Lynette Jackson, associate professor of Gender and Women’s Studies and African American Studies at the University of Illinois Chicago, and Vukoni Lupa-Lasaga, a graduate student at the University of Illinois at Urbana-Champaign and a former journalist in Uganda will be our guest speakers.
From “Backlash against Kony 2012: Where are the voices of the Ugandans?” by Patricia Taft and Nate Haken
Since the Kony 2012 internet video went viral, there has been a backlash and counter-backlash. The backlash criticized Invisible Children for oversimplifying the issue. Certainly for those of us who have lived in Uganda and who have spent years working on these issues, it is difficult not to cringe at the missing nuance and the fast-and-loose treatment of history…The counter-backlash pointed out that oversimplification is what advocacy does…But does the video attempt to represent the perspectives and opinions of the people depicted on the screen?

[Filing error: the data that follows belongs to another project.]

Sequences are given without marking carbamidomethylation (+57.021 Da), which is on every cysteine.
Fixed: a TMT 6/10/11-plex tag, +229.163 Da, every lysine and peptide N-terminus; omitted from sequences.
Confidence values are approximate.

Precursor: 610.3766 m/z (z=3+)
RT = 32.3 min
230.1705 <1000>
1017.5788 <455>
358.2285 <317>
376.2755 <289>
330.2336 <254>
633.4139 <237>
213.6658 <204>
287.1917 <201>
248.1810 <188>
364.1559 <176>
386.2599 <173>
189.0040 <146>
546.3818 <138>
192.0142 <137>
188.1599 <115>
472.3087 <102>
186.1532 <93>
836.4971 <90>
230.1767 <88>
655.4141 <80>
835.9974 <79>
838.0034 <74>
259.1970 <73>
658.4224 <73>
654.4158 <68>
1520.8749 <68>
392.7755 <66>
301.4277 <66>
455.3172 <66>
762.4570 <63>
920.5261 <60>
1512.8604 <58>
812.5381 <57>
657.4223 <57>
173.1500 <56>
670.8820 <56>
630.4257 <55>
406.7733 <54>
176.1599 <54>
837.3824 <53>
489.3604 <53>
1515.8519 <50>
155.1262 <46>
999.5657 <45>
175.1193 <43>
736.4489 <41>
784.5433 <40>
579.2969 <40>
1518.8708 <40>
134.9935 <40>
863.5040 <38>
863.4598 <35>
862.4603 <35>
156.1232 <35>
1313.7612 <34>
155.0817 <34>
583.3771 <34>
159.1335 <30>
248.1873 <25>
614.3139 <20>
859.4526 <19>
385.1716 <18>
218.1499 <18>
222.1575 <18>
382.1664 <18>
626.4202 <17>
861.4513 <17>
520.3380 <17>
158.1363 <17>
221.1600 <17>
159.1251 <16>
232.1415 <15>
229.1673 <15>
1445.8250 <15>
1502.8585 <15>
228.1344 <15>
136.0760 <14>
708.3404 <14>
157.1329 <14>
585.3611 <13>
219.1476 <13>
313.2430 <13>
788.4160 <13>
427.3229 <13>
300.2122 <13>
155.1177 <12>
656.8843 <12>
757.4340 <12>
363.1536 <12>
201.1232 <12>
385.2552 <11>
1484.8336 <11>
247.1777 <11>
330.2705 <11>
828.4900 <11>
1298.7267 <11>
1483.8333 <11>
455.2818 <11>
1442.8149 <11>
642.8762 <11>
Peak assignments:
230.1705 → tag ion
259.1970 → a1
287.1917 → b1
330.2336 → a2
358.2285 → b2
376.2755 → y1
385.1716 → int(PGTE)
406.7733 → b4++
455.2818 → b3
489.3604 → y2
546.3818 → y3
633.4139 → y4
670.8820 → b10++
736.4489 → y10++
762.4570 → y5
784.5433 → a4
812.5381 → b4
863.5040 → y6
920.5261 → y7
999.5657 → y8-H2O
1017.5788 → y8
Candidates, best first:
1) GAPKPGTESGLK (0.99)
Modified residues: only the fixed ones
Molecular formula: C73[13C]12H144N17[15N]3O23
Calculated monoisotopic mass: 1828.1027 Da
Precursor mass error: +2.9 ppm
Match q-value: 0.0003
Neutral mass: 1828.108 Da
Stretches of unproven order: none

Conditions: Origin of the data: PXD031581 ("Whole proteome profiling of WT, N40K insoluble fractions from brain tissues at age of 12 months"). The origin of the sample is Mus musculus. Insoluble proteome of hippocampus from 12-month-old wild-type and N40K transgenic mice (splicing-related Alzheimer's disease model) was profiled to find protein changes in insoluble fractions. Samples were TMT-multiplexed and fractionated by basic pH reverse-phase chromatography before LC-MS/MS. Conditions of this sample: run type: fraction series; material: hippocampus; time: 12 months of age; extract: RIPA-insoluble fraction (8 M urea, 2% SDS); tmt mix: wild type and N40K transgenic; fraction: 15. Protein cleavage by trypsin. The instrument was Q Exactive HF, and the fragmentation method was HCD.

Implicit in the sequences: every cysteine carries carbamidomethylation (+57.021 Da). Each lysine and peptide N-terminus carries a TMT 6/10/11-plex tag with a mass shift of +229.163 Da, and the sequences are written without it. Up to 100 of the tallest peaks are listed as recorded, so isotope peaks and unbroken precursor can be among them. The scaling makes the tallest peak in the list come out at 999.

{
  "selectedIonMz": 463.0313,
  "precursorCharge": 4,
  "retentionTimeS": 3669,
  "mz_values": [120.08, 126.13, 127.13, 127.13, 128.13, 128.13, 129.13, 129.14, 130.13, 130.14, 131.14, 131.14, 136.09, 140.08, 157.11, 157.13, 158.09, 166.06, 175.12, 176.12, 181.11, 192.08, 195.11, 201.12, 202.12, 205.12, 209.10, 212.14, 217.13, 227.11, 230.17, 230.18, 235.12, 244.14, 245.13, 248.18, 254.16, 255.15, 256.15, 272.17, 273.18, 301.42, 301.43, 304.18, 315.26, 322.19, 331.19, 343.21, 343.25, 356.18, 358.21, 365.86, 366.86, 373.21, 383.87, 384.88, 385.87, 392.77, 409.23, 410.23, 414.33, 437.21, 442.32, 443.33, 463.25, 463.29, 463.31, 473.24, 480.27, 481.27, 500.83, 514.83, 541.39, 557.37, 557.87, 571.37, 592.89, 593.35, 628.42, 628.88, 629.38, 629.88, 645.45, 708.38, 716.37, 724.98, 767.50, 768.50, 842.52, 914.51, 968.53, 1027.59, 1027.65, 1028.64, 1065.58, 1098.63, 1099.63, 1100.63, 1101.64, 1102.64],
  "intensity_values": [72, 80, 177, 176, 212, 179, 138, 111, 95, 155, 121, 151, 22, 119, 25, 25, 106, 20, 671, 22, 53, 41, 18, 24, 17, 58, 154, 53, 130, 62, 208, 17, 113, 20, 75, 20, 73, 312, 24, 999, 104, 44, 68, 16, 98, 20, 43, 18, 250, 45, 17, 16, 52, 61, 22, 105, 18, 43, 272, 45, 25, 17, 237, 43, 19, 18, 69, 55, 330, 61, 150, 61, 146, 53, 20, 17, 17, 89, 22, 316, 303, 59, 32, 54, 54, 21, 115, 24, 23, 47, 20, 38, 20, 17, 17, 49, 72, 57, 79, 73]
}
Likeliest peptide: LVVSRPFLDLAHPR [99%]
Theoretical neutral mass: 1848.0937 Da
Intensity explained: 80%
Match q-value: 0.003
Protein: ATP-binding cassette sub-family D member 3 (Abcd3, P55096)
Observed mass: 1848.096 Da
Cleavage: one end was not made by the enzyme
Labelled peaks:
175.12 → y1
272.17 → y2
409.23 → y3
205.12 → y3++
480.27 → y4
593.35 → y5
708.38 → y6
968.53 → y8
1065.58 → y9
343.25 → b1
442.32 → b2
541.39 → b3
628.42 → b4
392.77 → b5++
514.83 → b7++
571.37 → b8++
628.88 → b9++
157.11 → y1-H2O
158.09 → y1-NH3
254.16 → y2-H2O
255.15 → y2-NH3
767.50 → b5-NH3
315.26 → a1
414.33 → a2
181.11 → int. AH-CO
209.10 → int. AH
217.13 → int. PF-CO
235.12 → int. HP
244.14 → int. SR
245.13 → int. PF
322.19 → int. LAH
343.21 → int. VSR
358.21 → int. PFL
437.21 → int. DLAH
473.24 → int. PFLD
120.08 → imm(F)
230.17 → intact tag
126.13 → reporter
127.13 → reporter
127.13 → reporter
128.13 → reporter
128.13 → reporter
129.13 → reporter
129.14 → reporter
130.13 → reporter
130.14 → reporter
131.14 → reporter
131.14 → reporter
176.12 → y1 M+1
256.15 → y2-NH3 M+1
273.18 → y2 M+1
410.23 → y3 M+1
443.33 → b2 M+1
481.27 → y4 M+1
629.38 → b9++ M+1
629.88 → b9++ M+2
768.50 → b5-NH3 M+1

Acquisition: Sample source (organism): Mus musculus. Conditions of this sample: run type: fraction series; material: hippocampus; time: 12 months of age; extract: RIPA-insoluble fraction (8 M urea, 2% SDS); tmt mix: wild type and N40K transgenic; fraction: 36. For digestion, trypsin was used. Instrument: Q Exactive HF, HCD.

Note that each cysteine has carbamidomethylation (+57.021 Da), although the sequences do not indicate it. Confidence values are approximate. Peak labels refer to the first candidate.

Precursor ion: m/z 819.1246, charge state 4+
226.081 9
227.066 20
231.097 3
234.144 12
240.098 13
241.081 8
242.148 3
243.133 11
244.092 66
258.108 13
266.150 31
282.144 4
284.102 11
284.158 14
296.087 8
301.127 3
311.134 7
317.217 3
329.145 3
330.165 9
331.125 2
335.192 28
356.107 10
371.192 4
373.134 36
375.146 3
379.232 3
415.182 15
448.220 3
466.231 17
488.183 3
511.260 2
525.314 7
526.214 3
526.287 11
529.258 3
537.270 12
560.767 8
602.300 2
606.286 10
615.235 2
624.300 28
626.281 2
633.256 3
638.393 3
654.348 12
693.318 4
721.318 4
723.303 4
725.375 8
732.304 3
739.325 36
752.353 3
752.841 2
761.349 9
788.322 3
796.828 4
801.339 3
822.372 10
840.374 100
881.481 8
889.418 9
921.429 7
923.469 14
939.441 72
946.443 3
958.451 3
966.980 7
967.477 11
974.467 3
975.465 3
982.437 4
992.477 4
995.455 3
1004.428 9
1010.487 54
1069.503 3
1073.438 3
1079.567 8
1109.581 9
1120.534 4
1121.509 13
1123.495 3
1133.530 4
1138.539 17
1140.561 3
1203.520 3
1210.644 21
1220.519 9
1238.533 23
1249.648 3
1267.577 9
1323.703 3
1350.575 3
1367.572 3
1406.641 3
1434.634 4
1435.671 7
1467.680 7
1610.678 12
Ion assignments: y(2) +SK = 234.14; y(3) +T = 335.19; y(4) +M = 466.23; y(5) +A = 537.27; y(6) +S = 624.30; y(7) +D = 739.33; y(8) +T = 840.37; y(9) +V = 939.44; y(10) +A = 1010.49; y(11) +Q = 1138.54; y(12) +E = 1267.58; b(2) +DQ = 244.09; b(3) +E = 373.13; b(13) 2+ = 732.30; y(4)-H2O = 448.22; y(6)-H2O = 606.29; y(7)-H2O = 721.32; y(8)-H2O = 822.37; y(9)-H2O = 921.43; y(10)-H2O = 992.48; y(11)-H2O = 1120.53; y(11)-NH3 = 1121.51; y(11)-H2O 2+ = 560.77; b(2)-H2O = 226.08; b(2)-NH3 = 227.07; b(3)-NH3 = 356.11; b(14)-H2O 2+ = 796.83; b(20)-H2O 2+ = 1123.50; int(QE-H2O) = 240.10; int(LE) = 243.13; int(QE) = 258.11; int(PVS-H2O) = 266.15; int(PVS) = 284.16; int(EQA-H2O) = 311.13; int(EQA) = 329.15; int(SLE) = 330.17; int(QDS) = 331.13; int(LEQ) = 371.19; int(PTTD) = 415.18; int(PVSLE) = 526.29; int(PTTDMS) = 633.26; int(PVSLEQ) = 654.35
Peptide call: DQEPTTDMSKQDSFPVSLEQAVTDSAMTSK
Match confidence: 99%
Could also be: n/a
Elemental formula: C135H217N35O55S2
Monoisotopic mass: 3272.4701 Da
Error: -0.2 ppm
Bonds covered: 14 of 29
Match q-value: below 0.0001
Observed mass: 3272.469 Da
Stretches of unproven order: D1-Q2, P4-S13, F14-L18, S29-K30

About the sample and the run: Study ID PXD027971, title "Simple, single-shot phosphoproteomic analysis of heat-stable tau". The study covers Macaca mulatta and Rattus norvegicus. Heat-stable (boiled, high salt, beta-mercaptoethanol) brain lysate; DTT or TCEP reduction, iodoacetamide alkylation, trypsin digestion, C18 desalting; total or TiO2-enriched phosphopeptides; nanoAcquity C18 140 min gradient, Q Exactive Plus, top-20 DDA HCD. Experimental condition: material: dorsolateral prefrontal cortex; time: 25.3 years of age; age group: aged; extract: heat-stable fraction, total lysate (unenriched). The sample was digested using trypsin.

Questions for Consideration
With over 84 million viewers to date, what’s behind the mass appeal of the “Kony 2012” video? How does or doesn’t the campaign create effective social change? What can be done to give voice to Ugandans and raise further awareness? What should informed activism look like?
Want to learn more?
- Kony 2012
- Africans Are Not Invisible: Rounding Up The Kony 2012 Campaign Debate
- Joseph Kony is not in Uganda (and other complicated things)
- I’ve met Joseph Kony and Kony 2012 isn’t that bad
- Make Kony famous? No thanks, says Uganda
- New Report Argues Deployment of Advisors Creates Unprecendented Opportunity to End LRA Atrocities
- The White Savior Industrial Complex
- The victims need to be the subject of a campaign, not Kony
- the visible problem with invisible children
Free and open to the public. For more information, call 312.422.5580.
If you need a sign interpreter or require other arrangements to fully participate, please call 312.422.5580. For parking locations near the facility, please visit Chicago Parking Map